New Wine, Old Wineskins
But the bishops themselves admit that in the area of theology, there is one issue in particular that needs some work. “The preparation of Co-Workers in the Vineyard of the Lord has already indicated a need for a more thorough study of our theology of vocation” (p. 67).
This concern for the theology of vocation can be traced back to some of the earliest consultations held by the bishops’ Subcommittee on Lay Ministry. At a forum sponsored by the subcommittee in 1996, several lay ministers spontaneously shared their experience of being called. The bishops, clearly moved by the testimony, spent time afterward discussing whether lay ecclesial ministry was a new vocation in the church. Their concern was articulated thus in the subcommittee’s 1999 report Lay Ecclesial Ministry: The State of the Question (p. 27):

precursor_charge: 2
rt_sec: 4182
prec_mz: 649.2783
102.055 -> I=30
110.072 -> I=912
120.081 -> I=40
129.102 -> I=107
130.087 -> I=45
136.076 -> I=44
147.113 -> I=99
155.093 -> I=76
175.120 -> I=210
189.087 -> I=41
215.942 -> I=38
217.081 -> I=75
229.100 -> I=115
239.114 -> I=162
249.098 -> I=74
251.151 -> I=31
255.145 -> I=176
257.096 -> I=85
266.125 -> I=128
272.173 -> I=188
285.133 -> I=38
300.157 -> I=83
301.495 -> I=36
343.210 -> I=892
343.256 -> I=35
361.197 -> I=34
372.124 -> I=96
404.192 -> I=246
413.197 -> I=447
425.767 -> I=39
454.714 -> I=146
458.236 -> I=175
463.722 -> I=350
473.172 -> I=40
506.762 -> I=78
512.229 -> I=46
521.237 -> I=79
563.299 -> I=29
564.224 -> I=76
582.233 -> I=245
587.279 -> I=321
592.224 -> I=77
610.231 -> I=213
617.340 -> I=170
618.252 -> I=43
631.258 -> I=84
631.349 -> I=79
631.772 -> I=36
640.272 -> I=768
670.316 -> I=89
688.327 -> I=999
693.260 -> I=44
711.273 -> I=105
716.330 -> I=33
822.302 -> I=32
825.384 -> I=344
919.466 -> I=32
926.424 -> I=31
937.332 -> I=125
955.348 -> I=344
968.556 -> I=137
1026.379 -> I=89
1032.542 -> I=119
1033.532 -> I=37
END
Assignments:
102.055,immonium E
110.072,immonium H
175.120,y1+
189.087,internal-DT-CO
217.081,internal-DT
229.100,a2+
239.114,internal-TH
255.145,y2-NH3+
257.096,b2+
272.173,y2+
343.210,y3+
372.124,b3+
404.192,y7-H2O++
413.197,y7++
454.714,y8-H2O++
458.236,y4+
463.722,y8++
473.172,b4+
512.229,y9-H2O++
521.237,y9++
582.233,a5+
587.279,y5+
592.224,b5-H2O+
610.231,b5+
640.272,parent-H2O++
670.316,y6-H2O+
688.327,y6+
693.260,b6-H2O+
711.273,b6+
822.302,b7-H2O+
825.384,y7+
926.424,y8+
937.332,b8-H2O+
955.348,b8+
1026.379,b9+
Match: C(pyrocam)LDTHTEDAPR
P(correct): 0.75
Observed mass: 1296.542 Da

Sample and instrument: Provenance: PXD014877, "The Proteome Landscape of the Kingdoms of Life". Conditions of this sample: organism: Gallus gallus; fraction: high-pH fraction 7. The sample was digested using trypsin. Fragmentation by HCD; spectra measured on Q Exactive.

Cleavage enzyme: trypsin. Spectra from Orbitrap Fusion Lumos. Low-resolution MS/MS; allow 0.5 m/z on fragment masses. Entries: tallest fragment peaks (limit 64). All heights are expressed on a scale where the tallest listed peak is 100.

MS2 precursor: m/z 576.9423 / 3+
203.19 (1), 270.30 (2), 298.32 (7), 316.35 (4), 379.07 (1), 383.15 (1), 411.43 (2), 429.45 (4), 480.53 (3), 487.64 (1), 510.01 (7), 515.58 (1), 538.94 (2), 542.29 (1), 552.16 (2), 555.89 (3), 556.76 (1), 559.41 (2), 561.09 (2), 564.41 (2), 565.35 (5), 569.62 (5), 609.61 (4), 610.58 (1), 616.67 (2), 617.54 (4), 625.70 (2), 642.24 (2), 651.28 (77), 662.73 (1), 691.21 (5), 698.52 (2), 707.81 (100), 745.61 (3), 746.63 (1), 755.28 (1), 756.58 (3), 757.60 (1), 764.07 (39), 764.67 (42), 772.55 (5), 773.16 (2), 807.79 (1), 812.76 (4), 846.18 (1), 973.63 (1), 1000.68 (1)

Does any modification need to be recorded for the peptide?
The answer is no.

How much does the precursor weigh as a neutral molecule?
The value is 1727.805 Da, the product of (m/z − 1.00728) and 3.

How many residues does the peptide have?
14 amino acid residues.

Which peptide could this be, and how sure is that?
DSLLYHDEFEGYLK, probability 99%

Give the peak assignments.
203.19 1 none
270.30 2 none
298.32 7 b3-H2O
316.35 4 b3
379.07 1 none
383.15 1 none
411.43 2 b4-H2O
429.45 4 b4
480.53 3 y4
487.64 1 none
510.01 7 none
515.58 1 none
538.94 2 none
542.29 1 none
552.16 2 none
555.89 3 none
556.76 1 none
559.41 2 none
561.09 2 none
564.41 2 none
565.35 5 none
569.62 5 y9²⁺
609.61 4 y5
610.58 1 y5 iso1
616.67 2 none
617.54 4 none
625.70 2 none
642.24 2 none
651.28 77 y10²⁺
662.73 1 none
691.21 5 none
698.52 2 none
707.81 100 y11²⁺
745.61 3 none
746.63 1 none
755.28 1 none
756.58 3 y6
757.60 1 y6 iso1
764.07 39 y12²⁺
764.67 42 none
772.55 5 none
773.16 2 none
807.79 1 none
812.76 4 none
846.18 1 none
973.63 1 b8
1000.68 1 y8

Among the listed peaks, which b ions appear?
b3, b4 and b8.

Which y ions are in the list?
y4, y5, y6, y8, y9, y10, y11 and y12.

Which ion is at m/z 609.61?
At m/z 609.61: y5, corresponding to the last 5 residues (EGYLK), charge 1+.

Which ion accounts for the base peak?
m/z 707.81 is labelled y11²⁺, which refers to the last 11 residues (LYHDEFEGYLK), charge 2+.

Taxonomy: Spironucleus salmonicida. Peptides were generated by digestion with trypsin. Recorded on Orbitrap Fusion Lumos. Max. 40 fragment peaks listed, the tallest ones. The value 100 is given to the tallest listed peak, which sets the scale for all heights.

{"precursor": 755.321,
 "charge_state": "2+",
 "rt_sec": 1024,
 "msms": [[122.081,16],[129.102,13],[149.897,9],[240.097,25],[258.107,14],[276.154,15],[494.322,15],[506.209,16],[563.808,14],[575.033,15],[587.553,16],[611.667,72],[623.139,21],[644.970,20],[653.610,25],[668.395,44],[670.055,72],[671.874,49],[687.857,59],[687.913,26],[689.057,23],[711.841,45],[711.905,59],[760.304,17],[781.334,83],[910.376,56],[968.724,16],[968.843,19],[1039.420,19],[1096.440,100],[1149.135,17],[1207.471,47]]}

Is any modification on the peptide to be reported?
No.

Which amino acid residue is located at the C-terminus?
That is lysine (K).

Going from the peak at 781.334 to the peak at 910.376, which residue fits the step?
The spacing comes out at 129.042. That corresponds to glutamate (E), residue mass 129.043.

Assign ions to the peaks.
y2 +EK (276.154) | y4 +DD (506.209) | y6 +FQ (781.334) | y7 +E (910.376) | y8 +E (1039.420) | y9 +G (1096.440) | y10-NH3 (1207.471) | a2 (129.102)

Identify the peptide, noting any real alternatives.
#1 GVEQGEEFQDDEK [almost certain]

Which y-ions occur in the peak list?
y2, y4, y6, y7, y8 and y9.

Lay ministers speak often and reverently of their call or vocation to ministry, a call that finds its origin in the call of God and its confirmation in the appointment to a specific ministry within the Church.... We conclude that this call or vocation is worthy of respect and sustained attention.
Despite the clearly expressed experience of lay ecclesial ministers, the bishops still struggled with the language of vocation in Co-Workers. In the end, they had to drop the word itself, so problematic had it become. The bishops speak of the “call” to lay ecclesial ministry throughout their final document, but they do not use the word “vocation.”